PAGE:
Well, it’s time to give a little update, since it’s been so long (oops….). Since I have been messing with video streaming in my apartment recently, I thought I would publish an article on how to stream music, videos, images, and more from your Windows PC, Linux PC, or your Mac. It’s all possible through the wonderful use of PS3MediaServer.
Despite the name, PS3MediaServer (PMS) now supports a plethora of devices, with more added all the time. The current stable version only supports PS3′s and some Xbox 360′s, but the development versions all support everything from the new Sony Bravia TV’s to a host of other UPNP streaming devices. For the rest of this article we will be talking about the current stable version (1.10.5)
Overall, setup is simple. If you have a home network, preferably Gigabit LAN, you should be headed in the right direction. I have also gotten WiFi (802.11 G) to work as well, but the greater bandwidth that Gigabit LAN offers is preferred.
Make sure that your PS3 or Xbox 360 is connected to your network. I know it seems obvious, but even I didn’t plug in the cable once.
Next, start up PMS (assuming you have installed it, of course). You should see a screen similar to the one below. Since I have an Xbox 360 connected to my network, it recognized my Xbox. If I had a PS3, it would recognize the PS3, etc. In new (beta) versions of PMS, support for a number of devices has been added so chances are you would see the corresponding device in this window.
If you tab over to the Traces tab, you will see a log similar to the one below. This is mostly there for you (the user) to be sure that everything is working correctly and that there are no errors. For the sake of this tutorial, you can pretty much ignore the General Configuration tab if you want. It’s all pretty self explanatory, so you can come back to it if you want in the future.
Now, in the Navigation/Share Settings tab, you will want to select your source directory(s). This is where all of your videos are stored that you want to serve up to your PS3, Xbox, etc. In this case it is my Videos folder on my E: drive. Use 1 to navigate to your desired directory.
Next, and you don’t have to do this, I check 2: Hide #Video Settings# Folder, as it can get kind of annoying when you are navigating directories with your device. Do what you want here.
Lastly 3: Save the configuration file so that PMS can serve up the changes to your network. Also, click Restart HTTP Server if it bothers you, but it isn’t necessary in this tutorial.
The Transcoding Settings area is the most important in my opinion. Here you can select how big of a buffer you want to use, the quality of the output video, etc.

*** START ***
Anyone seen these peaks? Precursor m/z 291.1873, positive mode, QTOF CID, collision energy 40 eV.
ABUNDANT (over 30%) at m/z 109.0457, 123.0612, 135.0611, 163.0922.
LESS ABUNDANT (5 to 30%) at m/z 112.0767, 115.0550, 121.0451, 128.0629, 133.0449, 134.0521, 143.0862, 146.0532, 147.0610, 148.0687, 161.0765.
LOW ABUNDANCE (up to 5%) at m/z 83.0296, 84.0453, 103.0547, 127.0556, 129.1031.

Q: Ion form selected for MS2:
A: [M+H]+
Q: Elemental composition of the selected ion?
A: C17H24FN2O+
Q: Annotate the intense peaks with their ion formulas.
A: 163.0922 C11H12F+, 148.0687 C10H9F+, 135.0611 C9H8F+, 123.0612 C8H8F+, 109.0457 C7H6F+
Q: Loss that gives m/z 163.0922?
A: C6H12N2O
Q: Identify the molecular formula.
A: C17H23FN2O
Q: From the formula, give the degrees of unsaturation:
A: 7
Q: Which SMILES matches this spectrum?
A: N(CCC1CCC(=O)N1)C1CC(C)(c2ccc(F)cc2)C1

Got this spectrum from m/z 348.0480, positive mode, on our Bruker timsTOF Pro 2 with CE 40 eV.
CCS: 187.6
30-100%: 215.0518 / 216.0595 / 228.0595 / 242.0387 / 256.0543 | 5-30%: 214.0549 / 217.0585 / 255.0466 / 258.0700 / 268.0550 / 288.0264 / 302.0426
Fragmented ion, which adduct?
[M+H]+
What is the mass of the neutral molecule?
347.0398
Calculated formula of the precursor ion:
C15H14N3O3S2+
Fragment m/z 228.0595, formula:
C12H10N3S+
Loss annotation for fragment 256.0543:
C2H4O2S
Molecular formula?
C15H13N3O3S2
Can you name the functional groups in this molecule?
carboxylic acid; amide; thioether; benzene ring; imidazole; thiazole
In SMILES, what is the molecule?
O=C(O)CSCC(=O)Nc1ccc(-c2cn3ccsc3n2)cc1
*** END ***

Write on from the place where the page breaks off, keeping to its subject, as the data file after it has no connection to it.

First off, use 1: Video Quality Settings to select your maximum bandwidth (25 Mbits in this example because I am on a wifi network). Note that you do not have to do this, but I think it is good practice so as not to saturate your network. HD material can take up to 50 Mbits, so if your network can support it, go for it! For those of you who don’t care, you should have no problem using zero (no limit).
Next up is to select your profile. Use the drop-down list to select a profile that works for your setup. In this case, I’m using the profile that offers me good quality on a wifi network. You can play around with each profile until you find one that offers you the best quality/bandwidth balance. For those (lucky!) of you who are on Gigabit networks and have powerful enough machines, go ahead and go with the crazy quality setting!
Remember, each profile also depends on the power of the computer doing the conversion. I have a quad-core, so I have little trouble transcoding to any profile, but that may not be your case. Again, experiment and find the best that works for you.
Lastly, use 2: General Settings to set your buffer size. This depends on the amount of ram you have in your system. Personally I don’t remember why it’s set to 250 in this picture, but it is usually safe to stick with the default 600, unless you have less than 1 GB of RAM. Also, make sure that you are using all of your cores when transcoding, unless you have a good reason, as it can reduce performance if you don’t. Nobody likes choppy video!
Then again 3: Save.
Time for the final tweak! Under Video File Engines select MEncoder (this is the most often used encoder) and set it to something similar to what I have below. Notice how I have Enhanced multicore…. turned on? This will only work for people who have a multicore system. Most of you probably will, but if you don’t, make sure that this is unchecked.
Small note: if you have a lot of interlaced video on your computer (chances are you don’t) then check the Deinterlace Filter checkbox.
As to the Switch to tsMuxer…option, use this only if your device supports .ts files. My rule of thumb is this: If I’m streaming to a PS3, check it. Else, leave it unchecked.
Okay, that about does it. And remember 2: Save!